Looking overseas? How about German electrodes.
(SGG:NYSE ADS) expects to post a double-digit percentage increase in net income this year compared with 1996's net income of $129.6 million, or $5.79 a share, said Robert Koehler, chairman and chief executive, in an interview with
A key reason for the big earnings gain: pricing power on the company's graphite electrodes. Wiesbaden, Germany-based SGL sells the graphite electrodes for electric furnaces used at some steel mills. The electrodes are pushed down into the furnaces filled with scrap metal, melting it in the first step of making new steel.
SGL and rival
control about 59% of the Western world's market for the electrodes, and a total of just seven companies own 92% of that market. With little excess capacity, the market's supply and demand remain basically in balance. All of this gives the electrode makers pricing power, an increasingly rare commodity in a world replete with vicious price competition.
Unlike its customers -- steel makers that slash prices at the slightest push -- SGL has no intention of relinquishing the pricing power it has attained. Steel makers "can put as much pressure on us as they like," Koehler said. "You need two people in this, one who puts the pressure on and one who yields." And SGL will not yield, he says, adding that the steel industry did no favors for the electrode industry during its tough times in the 1980s.
The pricing power allows SGL to retain the savings it gets from cost-cutting, which Koehler says will continue.
SGL is benefiting from growth of steel made in electric furnaces. (The traditional method of making steel involves smelting iron ore, coke and limestone.) SGL estimates that this method of making steel will account for 45% of the Western world's production by 2000, up from about 37% now. Yet at the same time, electric-arc steel makers are using the electrodes more efficiently, making them last longer, so overall growth in demand will be about 2% a year, Koehler said.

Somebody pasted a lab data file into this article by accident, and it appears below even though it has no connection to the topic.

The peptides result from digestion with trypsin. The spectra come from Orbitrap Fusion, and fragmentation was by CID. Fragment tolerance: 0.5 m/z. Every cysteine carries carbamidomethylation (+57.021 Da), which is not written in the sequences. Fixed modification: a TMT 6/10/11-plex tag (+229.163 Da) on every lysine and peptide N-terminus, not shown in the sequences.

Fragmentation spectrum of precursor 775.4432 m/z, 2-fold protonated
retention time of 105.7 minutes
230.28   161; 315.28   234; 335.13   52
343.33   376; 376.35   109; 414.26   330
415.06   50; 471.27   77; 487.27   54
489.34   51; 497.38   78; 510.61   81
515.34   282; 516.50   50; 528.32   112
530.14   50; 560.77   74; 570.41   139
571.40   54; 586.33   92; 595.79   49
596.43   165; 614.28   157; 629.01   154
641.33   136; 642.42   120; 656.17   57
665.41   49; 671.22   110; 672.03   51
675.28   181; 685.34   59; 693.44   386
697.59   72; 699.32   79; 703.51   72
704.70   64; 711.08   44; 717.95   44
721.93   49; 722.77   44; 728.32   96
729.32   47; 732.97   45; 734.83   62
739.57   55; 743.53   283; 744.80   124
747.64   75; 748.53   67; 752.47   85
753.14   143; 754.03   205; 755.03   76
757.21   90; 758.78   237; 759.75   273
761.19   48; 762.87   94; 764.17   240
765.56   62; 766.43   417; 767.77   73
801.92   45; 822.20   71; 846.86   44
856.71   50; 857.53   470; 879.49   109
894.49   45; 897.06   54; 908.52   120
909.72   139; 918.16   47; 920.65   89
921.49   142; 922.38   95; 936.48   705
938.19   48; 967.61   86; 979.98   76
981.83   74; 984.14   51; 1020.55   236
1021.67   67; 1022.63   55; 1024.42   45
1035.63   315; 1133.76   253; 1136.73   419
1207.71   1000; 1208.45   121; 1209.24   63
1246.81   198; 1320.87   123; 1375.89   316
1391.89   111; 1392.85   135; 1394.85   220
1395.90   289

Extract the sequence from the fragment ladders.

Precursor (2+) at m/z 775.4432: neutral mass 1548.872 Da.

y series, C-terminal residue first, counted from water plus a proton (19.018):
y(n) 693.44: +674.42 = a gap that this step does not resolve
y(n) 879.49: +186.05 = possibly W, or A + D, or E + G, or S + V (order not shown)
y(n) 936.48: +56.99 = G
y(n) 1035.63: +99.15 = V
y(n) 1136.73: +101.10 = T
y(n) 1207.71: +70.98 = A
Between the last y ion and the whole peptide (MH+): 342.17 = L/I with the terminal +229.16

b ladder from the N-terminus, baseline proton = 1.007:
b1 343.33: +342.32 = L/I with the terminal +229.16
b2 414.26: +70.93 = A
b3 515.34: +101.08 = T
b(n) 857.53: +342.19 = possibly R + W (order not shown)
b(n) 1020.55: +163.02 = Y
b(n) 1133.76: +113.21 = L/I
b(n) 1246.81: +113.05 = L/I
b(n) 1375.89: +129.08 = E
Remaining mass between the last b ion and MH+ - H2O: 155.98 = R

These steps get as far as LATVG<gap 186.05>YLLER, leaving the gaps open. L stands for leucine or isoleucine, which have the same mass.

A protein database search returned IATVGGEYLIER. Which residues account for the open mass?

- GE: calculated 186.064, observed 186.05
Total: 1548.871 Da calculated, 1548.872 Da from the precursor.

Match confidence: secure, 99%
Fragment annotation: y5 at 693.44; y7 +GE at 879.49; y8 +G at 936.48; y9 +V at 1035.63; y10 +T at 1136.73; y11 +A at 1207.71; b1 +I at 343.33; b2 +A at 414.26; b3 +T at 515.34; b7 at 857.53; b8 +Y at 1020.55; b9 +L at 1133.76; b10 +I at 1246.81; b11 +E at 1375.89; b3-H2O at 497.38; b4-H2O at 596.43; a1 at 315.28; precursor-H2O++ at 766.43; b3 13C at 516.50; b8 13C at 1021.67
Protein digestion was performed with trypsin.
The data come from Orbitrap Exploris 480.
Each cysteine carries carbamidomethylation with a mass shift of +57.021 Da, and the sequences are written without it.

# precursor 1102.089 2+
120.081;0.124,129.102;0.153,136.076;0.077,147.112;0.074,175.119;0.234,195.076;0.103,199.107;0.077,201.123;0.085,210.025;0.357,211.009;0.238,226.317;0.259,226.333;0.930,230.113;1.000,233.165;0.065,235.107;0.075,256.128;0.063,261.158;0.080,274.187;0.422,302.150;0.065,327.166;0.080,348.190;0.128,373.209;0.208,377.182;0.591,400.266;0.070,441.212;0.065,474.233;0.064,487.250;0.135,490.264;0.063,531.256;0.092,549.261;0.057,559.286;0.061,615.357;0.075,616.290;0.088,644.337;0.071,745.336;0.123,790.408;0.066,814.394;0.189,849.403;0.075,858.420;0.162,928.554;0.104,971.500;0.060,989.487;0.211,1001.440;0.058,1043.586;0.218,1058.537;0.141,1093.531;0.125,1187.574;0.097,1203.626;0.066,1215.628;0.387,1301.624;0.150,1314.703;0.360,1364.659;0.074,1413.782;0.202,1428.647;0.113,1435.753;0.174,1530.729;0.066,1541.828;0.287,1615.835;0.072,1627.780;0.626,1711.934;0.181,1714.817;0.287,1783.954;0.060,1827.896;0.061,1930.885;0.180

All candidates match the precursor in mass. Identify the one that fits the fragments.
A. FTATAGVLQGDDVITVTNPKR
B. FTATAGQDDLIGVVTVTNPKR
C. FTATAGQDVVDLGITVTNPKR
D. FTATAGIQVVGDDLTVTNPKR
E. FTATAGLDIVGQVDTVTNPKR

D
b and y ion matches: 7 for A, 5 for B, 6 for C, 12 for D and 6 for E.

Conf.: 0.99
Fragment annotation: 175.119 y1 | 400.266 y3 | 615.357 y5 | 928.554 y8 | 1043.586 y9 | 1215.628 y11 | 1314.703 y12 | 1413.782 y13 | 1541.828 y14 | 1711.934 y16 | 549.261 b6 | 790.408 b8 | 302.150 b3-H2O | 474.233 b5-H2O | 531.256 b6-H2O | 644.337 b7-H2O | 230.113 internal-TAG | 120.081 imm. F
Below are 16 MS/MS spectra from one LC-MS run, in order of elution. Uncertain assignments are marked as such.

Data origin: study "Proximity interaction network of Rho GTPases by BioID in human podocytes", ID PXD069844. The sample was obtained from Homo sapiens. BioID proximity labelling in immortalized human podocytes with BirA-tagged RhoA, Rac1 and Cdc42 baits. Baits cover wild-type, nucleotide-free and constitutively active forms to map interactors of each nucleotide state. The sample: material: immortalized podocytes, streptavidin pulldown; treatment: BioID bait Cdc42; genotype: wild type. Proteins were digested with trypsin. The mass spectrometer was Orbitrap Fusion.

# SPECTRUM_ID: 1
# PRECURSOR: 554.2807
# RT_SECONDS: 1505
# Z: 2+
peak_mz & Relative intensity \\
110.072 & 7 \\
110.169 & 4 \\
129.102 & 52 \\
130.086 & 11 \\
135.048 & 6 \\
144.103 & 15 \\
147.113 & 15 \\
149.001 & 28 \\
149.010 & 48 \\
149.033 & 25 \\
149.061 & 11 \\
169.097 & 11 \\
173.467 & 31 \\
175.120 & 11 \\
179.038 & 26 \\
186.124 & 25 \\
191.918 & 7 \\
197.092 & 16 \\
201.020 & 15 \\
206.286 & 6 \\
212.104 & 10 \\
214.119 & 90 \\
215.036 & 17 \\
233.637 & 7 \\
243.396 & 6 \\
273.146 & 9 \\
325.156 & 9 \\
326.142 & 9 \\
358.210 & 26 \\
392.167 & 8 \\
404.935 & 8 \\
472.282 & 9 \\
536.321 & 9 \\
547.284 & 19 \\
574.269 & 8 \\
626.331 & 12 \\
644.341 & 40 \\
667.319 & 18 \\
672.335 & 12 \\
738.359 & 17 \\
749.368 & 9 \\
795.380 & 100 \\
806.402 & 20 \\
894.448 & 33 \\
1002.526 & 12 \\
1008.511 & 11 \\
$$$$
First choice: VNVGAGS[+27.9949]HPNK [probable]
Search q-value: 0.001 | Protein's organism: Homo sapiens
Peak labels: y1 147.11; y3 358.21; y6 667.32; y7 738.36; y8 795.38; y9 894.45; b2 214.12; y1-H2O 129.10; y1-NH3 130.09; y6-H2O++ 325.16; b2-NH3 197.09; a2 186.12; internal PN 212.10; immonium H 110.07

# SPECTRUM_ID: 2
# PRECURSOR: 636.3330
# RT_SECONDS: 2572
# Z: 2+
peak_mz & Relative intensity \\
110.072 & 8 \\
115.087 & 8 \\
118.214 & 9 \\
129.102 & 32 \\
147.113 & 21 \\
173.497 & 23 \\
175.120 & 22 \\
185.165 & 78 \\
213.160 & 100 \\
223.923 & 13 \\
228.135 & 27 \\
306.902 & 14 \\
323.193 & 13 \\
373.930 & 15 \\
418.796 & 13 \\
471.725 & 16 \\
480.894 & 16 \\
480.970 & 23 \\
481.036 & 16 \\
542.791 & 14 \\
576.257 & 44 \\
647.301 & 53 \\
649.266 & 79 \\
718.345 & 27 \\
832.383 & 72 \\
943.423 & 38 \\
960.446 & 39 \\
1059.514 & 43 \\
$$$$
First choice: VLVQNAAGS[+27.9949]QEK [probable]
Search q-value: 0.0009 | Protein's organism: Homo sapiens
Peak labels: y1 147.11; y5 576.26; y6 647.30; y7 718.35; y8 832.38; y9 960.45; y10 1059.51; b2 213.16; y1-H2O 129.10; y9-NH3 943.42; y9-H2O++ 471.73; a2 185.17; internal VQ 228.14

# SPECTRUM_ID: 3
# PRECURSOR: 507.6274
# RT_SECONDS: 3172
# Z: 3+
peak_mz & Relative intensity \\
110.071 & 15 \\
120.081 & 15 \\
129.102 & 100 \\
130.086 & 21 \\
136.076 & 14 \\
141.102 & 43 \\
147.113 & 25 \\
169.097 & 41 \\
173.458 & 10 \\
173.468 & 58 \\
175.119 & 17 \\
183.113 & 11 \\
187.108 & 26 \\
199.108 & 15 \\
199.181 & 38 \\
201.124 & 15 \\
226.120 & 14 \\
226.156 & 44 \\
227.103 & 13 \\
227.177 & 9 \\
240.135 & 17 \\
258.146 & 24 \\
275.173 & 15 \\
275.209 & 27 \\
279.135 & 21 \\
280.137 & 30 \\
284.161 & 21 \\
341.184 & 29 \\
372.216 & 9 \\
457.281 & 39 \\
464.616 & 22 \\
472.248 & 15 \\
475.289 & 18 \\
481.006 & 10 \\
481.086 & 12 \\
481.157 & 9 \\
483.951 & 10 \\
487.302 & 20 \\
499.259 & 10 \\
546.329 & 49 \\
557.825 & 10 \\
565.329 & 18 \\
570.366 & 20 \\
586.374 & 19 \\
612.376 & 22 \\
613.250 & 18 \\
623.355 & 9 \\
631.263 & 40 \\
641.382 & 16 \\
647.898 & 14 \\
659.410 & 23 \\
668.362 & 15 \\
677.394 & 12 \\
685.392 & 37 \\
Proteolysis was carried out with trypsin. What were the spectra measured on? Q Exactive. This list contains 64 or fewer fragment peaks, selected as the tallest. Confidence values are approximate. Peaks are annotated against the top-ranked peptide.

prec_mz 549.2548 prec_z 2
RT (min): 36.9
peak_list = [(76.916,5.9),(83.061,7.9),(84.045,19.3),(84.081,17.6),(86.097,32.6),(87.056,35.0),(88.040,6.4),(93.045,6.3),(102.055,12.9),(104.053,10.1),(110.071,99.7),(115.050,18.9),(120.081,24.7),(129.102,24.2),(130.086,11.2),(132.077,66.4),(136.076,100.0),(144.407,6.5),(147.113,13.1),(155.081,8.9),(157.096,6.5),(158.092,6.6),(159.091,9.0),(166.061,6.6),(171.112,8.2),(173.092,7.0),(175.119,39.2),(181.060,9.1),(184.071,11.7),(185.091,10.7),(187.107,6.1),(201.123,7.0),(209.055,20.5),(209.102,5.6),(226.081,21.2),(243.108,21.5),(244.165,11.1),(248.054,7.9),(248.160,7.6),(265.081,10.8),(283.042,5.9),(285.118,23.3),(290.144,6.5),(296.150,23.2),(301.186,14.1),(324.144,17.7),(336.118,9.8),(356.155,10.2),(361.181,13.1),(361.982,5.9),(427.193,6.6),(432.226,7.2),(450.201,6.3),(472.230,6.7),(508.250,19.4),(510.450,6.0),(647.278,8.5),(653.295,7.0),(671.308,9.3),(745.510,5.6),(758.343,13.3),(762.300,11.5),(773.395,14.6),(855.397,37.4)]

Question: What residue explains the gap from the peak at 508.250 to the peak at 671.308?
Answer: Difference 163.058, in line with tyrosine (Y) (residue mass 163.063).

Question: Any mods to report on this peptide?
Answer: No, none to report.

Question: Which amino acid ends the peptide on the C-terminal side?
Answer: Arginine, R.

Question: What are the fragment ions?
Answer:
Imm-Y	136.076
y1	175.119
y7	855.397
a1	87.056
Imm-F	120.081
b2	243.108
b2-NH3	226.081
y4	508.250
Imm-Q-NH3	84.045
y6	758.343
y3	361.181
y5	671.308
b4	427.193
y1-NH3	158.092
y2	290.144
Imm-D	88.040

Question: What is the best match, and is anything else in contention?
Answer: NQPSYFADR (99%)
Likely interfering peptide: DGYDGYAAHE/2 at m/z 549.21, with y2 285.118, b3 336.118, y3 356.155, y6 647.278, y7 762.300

While SGL is strong in Europe and the U.S., it needs to grow in Asia. It already has plans for a joint venture to build a plant in China with a company there. But Koehler wants SGL to have the controlling stake and management control. "If it doesn't happen more or less under our conditions, we'll walk away," he says.
Meanwhile, SGL is using the strong earnings of its graphite electrode business to boost its specialty graphite and engineered products businesses. The company's products in this area includes high-purity graphite used in making semiconductors. Another product is oxidized carbon fiber for aircraft brakes. The brakes are mostly made from steel now. Steel wears out quicker than the carbon fiber. However, Koehler admitted that it will take some time for the carbon fiber to overtake steel because it costs more.
Koehler notes that these specialty industries contain many small companies in need of capital to grow, making them perfect acquisition candidates. With acquisitions and internal growth, he said, the specialty business should make up half of the company's sales by 2000, up from about 33% now.
SGL's key competitor in graphite electrodes, UCAR, also is a big competitor on this side of the business. But SGL had a head start by about two years in investing in these businesses because UCAR was paying off debt from a leveraged buyout.
By Erle Norton